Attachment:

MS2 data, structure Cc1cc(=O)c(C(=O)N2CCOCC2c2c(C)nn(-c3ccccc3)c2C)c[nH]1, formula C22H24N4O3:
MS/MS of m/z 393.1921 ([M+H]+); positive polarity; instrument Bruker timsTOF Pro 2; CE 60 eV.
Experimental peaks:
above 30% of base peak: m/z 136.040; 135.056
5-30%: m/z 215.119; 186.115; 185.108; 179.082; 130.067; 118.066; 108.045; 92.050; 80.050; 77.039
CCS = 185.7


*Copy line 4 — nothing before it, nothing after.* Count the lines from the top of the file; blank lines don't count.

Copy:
above 30% of base peak: m/z 136.040; 135.056